A: The road doesn’t have a sidewalk, so I really wasn’t walking down the sidewalk when I saw the event.
Even when you limit your question to one fact, you can provide the witness with an out by including adjectives or adverbs:
Q: You were looking closely at the two men when you saw your brother stab him, weren’t you?
A: I wasn’t looking closely at anything. As a matter of fact, I wasn’t paying that much attention.
One trial advocacy instructor teaches his students to avoid this problem by omitting all adverbs and adjectives and trying to limit each question to a five word declaratory statement coupled with a tag question:
Q: You saw the stabbing [declaratory statement], didn’t you [tag question]?
Sometimes, however, even the shortest questions can be problematical because facts can be complex. Conclusions can often be expressed with a single word, and these single words can appear on the surface to be facts. Take as an example the following question asked of a young lady who claimed she had accidentally stabbed her boyfriend in the groin while she was slicing sausage:
Q: You chased him down the hall, didn’t you?
A: I didn’t chase him.
The “problem” with this question is that the term “chase” describes a complex fact. A number of component facts must be true in order for a chase to have occurred. The prosecutor in this situation realized that the defendant would be hard pressed to deny each of the component facts which made up the complex fact that she had chased her victim. The examination followed something like this:
Q: He went down the hall?
Q: You went down the hall?
Q: You were behind him?
Q: He was not walking?
Q: He was moving fast?
Q: You were moving fast?
Q: You had a knife?
Q: It was in your hand?
Q: He went into the bathroom?
Q: He closed the door?
Q: You stabbed the door?
Q: You stabbed it more than once?
Q: He climbed out the bathroom window?
She readily agreed to each of these component facts, and the prosecutor decided not to ask one final question: “But you weren’t chasing him?” In this particular case, the questions concerning the component facts worked just as well after the question about chasing, but in most cases you will be dealing with more complex facts, and the component questions should come first.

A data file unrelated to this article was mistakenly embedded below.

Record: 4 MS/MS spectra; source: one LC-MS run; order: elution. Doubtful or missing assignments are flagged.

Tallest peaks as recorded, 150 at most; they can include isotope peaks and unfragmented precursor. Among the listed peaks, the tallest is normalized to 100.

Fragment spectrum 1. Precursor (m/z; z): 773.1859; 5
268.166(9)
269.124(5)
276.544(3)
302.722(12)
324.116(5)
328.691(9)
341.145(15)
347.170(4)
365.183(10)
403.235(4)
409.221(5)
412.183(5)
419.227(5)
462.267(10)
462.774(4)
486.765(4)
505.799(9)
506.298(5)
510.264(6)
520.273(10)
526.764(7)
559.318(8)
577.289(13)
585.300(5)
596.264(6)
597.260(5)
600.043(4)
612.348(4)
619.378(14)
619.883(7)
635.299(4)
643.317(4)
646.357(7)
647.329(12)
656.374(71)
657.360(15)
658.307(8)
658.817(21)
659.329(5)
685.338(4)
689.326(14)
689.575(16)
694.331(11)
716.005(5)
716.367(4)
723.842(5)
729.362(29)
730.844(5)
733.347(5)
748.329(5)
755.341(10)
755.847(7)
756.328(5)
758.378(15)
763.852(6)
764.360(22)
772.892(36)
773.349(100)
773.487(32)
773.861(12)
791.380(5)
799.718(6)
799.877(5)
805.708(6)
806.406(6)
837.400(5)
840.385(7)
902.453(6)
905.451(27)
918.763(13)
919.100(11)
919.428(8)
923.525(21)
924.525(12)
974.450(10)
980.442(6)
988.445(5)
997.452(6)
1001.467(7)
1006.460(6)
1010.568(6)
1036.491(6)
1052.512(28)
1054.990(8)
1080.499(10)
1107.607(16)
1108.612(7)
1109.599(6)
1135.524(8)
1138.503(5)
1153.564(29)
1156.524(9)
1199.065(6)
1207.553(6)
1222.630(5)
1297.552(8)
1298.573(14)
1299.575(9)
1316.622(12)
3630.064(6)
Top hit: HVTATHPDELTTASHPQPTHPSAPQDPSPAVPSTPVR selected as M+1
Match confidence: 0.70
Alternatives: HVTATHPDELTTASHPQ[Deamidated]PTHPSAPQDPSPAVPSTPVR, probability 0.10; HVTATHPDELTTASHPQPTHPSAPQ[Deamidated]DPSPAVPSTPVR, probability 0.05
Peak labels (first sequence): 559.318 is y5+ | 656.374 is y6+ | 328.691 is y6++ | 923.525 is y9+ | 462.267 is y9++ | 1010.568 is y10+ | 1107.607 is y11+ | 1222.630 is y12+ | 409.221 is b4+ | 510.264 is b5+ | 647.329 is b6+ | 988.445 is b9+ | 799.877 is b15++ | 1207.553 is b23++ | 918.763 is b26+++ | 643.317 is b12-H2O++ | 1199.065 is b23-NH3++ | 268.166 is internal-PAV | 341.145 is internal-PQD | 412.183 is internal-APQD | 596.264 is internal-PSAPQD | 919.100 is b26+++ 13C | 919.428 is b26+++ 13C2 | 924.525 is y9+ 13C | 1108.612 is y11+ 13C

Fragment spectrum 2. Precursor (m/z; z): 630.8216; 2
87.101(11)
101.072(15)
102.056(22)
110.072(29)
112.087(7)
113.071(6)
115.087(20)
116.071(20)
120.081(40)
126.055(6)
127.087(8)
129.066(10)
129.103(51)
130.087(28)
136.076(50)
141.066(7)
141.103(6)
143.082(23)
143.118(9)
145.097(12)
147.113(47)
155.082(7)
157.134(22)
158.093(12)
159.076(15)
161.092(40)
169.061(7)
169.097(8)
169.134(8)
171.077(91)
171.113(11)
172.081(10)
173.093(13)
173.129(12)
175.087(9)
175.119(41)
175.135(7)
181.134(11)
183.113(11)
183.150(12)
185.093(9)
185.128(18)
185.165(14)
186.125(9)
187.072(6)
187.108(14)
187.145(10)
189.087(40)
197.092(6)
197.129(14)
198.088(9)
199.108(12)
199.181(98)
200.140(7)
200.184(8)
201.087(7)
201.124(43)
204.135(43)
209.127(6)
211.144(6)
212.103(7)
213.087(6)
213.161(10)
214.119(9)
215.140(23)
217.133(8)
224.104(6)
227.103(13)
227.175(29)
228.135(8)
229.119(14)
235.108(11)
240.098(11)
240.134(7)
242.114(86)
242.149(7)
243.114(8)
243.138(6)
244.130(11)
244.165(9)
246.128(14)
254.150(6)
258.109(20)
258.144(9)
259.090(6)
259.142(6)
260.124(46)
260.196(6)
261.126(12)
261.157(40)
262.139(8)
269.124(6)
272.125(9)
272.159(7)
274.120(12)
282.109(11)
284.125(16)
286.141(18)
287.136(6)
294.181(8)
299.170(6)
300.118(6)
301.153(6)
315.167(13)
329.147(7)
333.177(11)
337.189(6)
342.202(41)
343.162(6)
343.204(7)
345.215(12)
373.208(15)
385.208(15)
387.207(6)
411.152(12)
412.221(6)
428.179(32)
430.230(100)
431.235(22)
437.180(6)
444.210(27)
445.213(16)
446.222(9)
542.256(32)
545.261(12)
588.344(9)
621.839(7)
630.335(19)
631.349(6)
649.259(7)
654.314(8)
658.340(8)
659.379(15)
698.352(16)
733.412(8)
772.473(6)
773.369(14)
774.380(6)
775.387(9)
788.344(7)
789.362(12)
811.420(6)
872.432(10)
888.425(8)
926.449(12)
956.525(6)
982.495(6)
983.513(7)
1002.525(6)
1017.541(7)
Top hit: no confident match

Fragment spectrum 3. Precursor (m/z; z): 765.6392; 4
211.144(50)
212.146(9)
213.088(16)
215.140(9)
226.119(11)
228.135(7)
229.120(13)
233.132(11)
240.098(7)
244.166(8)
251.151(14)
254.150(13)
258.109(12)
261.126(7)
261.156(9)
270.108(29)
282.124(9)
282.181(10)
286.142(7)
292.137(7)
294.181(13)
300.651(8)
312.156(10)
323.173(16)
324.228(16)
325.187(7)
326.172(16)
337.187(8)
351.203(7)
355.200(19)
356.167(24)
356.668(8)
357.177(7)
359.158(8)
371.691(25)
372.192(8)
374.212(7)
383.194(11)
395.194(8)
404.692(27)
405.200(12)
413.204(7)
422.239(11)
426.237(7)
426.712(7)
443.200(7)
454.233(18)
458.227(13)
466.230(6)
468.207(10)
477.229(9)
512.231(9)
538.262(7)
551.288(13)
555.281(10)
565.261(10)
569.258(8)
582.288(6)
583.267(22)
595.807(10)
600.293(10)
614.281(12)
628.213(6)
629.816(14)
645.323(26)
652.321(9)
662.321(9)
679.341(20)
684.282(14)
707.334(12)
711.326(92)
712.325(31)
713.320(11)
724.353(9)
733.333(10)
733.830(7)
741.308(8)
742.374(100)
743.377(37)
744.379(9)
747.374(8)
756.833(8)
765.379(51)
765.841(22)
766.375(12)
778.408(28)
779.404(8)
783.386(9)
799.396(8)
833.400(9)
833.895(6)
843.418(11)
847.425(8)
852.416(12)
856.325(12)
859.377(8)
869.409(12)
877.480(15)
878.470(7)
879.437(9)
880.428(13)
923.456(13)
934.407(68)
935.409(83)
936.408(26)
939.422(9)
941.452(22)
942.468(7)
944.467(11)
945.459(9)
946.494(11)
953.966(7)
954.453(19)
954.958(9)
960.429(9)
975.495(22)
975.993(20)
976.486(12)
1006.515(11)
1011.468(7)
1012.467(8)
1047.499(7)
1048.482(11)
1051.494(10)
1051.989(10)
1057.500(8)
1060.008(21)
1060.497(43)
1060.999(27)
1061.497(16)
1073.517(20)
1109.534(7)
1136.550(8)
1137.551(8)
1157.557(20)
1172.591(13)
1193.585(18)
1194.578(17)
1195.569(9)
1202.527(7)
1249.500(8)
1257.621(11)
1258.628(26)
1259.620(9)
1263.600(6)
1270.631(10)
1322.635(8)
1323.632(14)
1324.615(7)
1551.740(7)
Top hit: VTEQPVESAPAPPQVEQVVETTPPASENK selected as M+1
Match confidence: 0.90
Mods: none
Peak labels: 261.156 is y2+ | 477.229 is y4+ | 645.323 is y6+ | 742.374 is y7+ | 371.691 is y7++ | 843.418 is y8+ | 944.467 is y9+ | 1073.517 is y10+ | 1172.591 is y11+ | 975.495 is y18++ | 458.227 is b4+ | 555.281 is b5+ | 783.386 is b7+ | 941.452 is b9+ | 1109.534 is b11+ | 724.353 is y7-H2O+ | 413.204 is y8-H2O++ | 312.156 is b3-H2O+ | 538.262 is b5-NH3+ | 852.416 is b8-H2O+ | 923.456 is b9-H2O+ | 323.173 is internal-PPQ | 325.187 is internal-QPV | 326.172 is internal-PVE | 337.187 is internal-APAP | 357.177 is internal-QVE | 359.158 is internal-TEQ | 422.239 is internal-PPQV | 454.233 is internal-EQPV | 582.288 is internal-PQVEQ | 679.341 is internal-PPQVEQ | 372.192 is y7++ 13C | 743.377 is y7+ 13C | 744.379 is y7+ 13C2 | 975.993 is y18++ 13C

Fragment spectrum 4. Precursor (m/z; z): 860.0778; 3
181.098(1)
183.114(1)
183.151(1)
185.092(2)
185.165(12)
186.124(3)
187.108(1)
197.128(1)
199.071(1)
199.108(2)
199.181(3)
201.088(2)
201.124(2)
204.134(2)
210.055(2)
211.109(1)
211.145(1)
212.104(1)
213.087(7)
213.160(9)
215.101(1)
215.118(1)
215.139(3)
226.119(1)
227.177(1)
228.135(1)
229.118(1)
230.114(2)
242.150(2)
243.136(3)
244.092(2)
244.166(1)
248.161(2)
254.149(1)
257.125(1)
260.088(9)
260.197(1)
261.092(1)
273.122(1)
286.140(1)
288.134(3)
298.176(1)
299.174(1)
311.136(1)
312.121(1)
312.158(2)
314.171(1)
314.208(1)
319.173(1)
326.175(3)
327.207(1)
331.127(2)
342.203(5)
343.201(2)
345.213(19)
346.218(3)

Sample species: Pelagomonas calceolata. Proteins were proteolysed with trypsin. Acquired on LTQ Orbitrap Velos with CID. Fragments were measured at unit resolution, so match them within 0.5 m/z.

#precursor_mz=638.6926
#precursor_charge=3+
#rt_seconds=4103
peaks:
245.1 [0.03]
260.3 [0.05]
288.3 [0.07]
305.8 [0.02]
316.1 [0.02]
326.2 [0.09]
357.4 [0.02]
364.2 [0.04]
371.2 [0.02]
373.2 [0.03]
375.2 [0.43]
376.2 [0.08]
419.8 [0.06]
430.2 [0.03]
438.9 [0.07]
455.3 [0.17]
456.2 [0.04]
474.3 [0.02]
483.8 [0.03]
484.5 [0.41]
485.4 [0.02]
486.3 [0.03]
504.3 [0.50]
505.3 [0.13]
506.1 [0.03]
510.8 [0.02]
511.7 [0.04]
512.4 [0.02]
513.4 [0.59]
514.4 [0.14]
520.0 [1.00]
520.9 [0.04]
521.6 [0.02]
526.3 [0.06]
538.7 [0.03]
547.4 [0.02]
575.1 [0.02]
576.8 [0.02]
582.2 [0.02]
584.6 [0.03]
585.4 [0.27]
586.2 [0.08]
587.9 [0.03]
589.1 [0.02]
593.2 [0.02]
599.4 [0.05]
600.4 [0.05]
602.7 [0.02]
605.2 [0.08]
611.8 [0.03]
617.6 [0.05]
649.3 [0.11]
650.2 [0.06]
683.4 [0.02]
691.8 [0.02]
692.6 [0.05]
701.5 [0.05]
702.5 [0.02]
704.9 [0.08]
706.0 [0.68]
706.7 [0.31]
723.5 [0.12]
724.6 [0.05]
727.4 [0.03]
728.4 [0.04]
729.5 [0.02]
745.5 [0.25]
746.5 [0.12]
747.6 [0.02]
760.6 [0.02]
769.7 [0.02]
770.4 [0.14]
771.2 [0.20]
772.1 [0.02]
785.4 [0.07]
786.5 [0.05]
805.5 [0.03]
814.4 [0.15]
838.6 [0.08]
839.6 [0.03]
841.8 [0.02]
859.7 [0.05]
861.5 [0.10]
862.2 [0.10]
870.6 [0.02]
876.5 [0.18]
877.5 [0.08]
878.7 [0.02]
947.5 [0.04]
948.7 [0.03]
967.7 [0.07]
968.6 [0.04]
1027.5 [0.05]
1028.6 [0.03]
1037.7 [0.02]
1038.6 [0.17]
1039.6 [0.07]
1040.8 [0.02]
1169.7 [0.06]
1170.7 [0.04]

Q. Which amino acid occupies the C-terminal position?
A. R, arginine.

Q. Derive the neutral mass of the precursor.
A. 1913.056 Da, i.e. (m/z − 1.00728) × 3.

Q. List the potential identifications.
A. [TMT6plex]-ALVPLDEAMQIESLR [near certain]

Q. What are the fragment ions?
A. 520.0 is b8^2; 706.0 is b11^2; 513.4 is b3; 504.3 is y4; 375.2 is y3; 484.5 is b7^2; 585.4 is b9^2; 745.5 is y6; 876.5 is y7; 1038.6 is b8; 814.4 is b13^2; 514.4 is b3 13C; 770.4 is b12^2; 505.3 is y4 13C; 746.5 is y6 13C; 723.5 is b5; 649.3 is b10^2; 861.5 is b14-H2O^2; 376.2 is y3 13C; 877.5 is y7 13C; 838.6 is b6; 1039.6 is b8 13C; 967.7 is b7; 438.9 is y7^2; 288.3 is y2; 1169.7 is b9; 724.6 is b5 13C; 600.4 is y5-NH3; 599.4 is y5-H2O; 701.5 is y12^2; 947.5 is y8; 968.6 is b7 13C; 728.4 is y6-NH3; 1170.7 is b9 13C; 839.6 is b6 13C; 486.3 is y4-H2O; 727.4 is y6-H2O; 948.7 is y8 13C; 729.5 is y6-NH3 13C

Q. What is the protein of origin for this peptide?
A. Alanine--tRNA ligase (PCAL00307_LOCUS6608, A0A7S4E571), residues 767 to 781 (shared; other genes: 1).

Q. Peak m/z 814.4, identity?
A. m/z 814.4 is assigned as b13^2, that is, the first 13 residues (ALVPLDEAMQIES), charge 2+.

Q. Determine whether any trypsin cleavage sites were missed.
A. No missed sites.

Take the example of another case where a gentleman whom we shall call Michael Malefactor claimed that he accidentally shot Victor Victim in self defense. The prosecutor wanted to show that the killing was intentional, but knew that it would be futile to ask “You meant to kill him, didn’t you?” Instead, he constructed a series of questions designed to get the defendant to admit each of the component facts which, taken together, established the complex fact that the killing was intentional.
The questioning went something like this:
Q: After he hit you, you went inside?
Q: You went to the bedroom?
Q: You got your shotgun?
Q: You broke the breach on it?
Q: You stuck a shell in it?
Q: You closed the breach?
Q: You went out on the porch?
Q: You raised the gun to your shoulder?
Q: You cocked the hammer back?
Q: You pulled the trigger?
Q: And you killed your good friend, Victor Victim?
Each of these questions elicited an answer of “yes” except the multi-fact “You raised the gun to your shoulder?” The defendant said he didn’t know whether he raised the gun to his shoulder or shot from the hip. Whether he shot from the hip or the shoulder, it was clear that he shot intentionally.
This type of questioning with short, one-fact questions can be powerful if you remember to ask for simple facts which the defendant cannot deny without losing credibility in the eyes of the jury. It is important, however, that you do not shoot from the hip. You must prepare your cross-examination as carefully as Michael Malefactor prepared to shoot his victim.